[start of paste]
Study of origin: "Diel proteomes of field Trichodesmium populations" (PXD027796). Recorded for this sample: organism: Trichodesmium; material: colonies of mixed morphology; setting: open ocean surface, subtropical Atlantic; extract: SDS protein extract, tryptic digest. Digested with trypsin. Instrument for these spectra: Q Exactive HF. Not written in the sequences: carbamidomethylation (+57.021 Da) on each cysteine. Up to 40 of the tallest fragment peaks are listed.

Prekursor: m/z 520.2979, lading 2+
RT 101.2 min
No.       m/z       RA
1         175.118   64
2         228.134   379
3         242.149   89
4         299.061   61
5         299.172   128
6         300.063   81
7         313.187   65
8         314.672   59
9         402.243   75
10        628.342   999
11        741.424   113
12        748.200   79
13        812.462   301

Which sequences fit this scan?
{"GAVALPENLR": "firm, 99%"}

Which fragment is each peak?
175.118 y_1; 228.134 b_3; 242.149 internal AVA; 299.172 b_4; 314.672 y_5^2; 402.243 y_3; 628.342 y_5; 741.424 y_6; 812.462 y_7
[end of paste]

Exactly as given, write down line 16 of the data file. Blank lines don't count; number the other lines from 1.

12        748.200   79